As much as it pains me to admit it, Ford is a company to be admired. When bailouts were handed around like doobies in the Summer of Love, they didn’t partake (argue that point amongst yourselves, but you know what I mean). Their cars are interesting (to say the least) and their reliability is now being thought of in the same vein as Toyota, Honda and Hyundai. All of this is down to one man, Mr Alan “I bet you wish to made me CEO now! Eh, Boeing?!” Mulally. He put forward a vision of Ford divisions and subsidiaries working together to create a global product. He pared down the extraneous brands. He put the axe to Mercury and he didn’t need a bankruptcy to do it. In short, Mr Mulally has done well at Ford. The question is how well?
Business Standard Motoring reports that Alan Mulally picked up $17.9 million in pay during 2009. In comparison, Aiko Toyoda earned less that $1.1 million (this is inferred, because he wasn’t named in a company filing to the Japanese Finance Ministry), Carlos Ghosn picked up $9.9 million, Honda’s Takanobu Ito walked away with $1.3 million. However, what makes this story interesting is that some people think that Mr Mulally’s pay packet is a good thing, something Japanese companies should emulate.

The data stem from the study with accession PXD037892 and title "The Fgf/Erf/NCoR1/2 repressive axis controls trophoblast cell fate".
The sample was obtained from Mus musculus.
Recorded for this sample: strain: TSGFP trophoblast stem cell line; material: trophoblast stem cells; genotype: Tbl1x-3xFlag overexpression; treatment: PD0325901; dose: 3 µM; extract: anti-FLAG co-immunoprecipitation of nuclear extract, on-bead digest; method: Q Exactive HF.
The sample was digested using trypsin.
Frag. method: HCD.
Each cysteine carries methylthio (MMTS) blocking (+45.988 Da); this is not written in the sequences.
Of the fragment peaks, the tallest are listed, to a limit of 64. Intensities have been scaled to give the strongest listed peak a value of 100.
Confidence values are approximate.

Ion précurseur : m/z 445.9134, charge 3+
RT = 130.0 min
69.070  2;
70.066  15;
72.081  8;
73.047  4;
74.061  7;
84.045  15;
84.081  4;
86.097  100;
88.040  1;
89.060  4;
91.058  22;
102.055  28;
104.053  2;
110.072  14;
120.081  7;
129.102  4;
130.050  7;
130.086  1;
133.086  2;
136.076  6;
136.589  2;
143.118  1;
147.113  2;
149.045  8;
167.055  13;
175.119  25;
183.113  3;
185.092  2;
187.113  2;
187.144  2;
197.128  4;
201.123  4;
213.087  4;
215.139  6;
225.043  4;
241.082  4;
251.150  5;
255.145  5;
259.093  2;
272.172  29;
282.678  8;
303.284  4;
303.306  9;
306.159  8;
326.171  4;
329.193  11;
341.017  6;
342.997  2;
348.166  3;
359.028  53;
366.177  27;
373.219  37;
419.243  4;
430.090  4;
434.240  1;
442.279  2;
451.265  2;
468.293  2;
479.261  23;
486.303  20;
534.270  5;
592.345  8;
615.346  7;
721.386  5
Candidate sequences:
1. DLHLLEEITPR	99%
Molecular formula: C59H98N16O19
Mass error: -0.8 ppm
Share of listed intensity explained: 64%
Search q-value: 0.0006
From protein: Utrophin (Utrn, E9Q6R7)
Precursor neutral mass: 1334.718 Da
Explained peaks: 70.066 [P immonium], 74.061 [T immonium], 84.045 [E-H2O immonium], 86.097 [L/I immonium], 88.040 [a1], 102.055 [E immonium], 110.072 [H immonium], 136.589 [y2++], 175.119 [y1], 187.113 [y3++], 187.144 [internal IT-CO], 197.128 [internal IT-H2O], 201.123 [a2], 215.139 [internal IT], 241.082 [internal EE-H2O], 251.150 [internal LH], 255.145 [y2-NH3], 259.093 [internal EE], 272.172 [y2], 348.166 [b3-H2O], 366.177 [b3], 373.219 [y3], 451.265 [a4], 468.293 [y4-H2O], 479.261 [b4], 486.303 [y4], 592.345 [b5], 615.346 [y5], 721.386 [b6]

“Because of globalisation, competition is intensifying, and there is a greater importance placed on strong and decisive management,” said Katsuyuki Kubo, an associate professor of economics at Waseda University in Tokyo who specialises in compensation and corporate governance. “Without the pay incentive, Japan could lose out on competitiveness.” Active advocation of higher CEO salaries? Well, Toyota is struggling to keep their image of quality & reliability, Honda is struggling in North America due to its failing “Acura” brand. So maybe Mr Mulally is now starting to look like good value for money. Maybe that could be their next tagline?
“Buy a Ford, they’re great value for money. Just like our CEO!” Well, it’s better than “Drive one”…